At the last ABCs, the overall market was up by 1.7 per cent. Much of this minor increase was due to the continued growth of the celebrity sector with Heat up 106 per cent year on year and Now up 17 per cent.
So now Best has improved its offering by adding a celebrity section called "Celebrity Insider in a bid to achieve standout from its nearest rival Bella.
Best and Bella are almost interchangeable by their front covers and contents page. On a recent issue of Best the coverlines were: "Lose 7lb in 7 days and "50 fashion beach buys". Bella's the week after were: "Lose all those flabby bits and 4lbs and "Classic summer clothes. They won't date and you'll look great! One of them needed a USP and Best got there first.
Both magazines are targeting the B,C1,C2 woman aged 25 to 44. Bella is priced at 66 pence and Best has just increased its cover price by 2 pence to 68 pence. Will this make a difference in terms of losing circulation?
I doubt it, as their readers are getting exactly what they want for their money.
"Celebrity Insider is the second phase of development at Best. The process started in October last year with a makeover to make it a cleaner, smarter weekly package. It had already tried the celebrity content on two previous occasions - one a covermounted mini-mag and then a 16-page special in the magazine. Best's research found firstly that readers enjoyed celebrity coverage but wanted more than superficial details.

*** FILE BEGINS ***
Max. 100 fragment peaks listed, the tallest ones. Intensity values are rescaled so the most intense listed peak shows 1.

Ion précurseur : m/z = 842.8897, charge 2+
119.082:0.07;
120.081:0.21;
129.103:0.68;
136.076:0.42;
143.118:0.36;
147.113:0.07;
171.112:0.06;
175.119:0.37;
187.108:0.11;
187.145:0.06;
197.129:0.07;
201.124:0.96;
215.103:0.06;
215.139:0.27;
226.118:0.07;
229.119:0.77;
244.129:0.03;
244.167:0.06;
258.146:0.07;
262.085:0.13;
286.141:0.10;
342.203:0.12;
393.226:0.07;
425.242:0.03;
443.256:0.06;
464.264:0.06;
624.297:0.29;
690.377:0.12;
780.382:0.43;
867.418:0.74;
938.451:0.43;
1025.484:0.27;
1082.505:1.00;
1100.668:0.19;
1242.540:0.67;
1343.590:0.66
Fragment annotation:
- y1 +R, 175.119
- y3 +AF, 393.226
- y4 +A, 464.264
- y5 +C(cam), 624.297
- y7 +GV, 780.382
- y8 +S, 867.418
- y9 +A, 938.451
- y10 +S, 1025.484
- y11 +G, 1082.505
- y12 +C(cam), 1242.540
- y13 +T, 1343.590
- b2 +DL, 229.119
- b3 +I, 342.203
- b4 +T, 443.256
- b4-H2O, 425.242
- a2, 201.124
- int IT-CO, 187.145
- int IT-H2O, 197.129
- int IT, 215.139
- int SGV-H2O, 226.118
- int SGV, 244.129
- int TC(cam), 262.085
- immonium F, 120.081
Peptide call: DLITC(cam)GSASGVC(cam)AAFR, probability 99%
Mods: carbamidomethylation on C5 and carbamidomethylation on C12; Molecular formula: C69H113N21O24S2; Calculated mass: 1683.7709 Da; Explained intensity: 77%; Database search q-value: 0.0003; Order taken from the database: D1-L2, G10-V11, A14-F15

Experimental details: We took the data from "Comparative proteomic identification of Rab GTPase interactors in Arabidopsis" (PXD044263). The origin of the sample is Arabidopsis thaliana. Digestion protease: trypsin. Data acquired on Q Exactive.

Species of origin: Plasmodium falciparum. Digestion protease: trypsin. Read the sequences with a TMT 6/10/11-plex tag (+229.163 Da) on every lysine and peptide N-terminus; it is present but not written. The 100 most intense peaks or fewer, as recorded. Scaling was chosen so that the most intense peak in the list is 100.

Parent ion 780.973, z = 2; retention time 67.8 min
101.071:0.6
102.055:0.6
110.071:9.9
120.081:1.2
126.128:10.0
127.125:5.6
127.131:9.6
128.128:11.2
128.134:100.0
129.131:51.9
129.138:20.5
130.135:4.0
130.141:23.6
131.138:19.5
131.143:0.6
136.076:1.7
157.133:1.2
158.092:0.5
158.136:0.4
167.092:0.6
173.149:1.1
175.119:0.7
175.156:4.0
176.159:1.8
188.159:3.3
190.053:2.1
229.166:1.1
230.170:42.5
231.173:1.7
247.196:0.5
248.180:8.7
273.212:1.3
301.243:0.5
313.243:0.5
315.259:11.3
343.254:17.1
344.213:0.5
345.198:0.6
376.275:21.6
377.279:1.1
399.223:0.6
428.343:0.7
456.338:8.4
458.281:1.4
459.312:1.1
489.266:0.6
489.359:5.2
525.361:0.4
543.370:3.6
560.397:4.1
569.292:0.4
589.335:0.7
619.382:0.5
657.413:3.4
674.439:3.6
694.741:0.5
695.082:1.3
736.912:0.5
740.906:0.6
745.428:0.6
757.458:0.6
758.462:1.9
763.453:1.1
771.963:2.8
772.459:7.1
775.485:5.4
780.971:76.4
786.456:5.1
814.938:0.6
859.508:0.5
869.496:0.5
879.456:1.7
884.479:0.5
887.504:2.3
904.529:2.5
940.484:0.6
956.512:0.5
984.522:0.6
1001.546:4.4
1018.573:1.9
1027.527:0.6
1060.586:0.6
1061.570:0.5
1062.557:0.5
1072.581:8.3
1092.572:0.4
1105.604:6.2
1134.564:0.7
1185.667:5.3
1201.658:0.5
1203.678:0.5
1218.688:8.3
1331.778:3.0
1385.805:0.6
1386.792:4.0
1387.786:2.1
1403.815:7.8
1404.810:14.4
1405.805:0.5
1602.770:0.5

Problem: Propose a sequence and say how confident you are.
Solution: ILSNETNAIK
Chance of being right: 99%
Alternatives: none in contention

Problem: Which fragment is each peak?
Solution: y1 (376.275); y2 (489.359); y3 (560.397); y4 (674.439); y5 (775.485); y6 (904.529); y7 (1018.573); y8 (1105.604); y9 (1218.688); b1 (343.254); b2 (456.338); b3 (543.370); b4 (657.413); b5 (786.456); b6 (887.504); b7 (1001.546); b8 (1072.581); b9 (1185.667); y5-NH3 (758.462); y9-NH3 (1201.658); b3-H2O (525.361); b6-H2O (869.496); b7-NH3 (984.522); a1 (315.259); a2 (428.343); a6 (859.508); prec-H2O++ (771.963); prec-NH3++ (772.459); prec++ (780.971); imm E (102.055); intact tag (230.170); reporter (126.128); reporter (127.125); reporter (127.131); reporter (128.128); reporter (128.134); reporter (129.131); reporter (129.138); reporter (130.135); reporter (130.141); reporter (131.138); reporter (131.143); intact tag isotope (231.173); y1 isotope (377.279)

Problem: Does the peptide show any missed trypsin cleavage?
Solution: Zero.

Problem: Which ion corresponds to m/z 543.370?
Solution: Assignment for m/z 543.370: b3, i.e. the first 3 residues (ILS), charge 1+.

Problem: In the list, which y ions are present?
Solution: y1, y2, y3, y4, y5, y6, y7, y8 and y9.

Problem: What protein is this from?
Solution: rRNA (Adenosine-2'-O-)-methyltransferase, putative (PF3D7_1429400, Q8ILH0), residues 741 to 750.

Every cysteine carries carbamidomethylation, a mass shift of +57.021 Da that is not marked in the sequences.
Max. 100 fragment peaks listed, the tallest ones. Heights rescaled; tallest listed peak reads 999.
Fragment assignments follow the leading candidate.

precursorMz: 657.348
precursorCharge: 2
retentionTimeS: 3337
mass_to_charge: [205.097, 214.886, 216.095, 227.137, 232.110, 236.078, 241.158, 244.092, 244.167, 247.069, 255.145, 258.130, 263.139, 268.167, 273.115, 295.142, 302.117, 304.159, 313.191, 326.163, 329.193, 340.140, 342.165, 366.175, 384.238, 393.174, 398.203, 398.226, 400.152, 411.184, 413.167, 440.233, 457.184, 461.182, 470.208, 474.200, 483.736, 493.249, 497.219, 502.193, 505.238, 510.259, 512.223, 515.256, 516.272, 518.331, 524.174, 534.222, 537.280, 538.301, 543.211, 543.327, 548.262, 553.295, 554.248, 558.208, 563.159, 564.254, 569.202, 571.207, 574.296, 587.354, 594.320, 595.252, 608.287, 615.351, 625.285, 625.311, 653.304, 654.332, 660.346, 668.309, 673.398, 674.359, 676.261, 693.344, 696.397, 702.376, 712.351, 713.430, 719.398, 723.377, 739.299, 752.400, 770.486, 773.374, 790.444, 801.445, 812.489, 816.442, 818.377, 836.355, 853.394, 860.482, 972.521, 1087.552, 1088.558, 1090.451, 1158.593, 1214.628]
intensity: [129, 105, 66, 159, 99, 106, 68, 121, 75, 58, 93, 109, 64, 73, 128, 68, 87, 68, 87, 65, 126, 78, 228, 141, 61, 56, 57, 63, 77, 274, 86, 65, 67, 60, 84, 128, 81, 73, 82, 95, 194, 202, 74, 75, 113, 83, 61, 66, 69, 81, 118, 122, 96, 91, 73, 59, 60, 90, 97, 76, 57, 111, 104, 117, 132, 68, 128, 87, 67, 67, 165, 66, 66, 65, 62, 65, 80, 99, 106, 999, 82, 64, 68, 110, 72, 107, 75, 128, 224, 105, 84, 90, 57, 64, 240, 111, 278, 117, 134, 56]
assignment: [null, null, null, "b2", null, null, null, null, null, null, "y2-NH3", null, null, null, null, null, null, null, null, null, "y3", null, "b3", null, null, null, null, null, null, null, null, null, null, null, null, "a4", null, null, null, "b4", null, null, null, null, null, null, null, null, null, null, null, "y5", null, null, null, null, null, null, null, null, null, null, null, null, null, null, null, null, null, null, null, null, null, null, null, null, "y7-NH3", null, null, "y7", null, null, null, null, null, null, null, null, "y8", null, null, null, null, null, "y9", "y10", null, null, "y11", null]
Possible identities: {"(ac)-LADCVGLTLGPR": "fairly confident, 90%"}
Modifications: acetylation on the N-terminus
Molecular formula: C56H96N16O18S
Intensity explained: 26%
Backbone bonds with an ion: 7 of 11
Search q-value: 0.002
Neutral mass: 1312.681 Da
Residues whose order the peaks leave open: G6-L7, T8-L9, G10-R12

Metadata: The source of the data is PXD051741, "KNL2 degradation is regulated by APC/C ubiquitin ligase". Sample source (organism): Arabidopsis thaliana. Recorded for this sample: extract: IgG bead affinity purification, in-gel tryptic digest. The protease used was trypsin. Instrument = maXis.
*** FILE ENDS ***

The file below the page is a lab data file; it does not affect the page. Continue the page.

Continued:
Secondly, they didn't want anything to be taken away from the magazine as it is.
So what is the outcome? On the negative side I am not quite sure why "Celebrity Insider is called a "mini mag". It isn't - it is an extra eight pages of celebrity info. Second, I felt that the first issue was slightly disappointing in that Davina McCall's drink and drug hell and Michael J Fox's illness have already had more exposure than Jordan's top half.
However, Best's duplication with celebrity magazines is low and therefore its readers may not have seen these articles before. Quite frankly, "Celebrity Insider is exactly what Best readers want - they get the triumph over tragedy element and an extra eight pages.
What difference does it make if Best gets thrown the line that "it is jumping on the bandwagon"? If that is what its readers want, then give it to them. And it has. So let's not knock it - improvements and investment behind magazines is always beneficial.
- Claudine Collins, the press director at MediaCom, claims to be more in the target market of Conde Nast Traveller than of Best.
Publisher: The National Magazine Company
Full-page ad rate: £20,055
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